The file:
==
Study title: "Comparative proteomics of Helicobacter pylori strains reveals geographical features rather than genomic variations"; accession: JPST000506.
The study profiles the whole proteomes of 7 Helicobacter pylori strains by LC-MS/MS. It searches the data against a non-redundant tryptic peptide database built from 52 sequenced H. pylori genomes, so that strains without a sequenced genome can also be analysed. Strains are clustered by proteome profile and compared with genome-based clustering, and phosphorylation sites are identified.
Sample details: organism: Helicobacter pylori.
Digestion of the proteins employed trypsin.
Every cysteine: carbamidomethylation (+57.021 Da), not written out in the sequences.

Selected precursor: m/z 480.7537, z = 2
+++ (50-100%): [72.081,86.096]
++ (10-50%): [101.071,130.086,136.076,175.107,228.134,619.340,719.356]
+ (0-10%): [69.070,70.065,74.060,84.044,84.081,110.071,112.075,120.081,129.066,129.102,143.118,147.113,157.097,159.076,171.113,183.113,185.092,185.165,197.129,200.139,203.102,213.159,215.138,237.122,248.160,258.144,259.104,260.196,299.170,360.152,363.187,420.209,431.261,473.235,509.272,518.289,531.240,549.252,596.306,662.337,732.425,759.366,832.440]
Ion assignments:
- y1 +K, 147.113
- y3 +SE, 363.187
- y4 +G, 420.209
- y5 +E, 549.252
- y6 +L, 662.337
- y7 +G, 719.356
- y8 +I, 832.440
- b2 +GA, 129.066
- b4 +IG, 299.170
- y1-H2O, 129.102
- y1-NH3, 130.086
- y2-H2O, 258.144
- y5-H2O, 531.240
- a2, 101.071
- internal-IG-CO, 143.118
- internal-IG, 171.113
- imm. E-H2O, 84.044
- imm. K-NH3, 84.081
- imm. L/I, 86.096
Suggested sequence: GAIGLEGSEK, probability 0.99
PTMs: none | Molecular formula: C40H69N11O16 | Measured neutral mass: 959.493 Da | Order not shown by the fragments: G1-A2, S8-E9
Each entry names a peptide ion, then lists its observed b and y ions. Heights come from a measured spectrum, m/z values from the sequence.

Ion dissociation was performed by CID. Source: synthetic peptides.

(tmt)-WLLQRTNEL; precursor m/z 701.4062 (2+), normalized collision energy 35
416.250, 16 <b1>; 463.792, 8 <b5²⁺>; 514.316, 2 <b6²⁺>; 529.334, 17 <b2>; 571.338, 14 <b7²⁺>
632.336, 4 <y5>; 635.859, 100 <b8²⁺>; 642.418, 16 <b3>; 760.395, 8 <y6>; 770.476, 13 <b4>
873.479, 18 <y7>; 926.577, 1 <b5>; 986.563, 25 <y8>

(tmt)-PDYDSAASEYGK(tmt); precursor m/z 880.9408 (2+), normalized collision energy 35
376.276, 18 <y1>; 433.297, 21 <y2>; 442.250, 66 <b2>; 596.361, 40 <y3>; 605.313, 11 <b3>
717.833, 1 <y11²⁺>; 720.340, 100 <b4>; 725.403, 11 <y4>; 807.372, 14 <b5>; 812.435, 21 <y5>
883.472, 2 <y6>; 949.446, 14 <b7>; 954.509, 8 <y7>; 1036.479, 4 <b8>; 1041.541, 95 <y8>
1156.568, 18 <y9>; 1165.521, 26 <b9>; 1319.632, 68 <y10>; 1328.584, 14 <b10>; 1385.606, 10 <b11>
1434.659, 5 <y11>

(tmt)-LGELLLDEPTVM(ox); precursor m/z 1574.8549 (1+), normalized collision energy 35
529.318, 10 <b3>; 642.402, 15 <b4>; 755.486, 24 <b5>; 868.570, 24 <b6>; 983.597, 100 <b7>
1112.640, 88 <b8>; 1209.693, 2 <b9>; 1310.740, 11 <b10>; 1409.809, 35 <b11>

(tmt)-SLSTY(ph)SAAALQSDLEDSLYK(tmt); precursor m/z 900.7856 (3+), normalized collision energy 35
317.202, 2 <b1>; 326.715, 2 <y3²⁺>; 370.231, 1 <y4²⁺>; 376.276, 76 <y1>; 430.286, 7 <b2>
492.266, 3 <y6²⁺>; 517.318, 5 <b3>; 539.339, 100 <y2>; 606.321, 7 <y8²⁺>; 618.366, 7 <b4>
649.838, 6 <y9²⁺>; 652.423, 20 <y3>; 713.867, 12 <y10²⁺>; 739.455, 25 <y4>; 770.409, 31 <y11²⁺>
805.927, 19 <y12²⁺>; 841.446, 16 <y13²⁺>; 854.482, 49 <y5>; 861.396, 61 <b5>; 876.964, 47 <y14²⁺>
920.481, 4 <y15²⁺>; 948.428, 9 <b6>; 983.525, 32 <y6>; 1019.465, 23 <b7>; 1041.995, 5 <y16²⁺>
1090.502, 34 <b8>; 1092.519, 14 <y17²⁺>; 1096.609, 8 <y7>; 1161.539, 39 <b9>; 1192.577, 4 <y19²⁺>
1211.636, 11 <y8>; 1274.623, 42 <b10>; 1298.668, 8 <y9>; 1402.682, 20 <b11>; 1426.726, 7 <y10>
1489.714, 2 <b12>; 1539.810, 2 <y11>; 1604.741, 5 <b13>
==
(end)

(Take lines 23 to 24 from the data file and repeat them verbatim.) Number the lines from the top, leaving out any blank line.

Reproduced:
- y5-H2O, 531.240
- a2, 101.071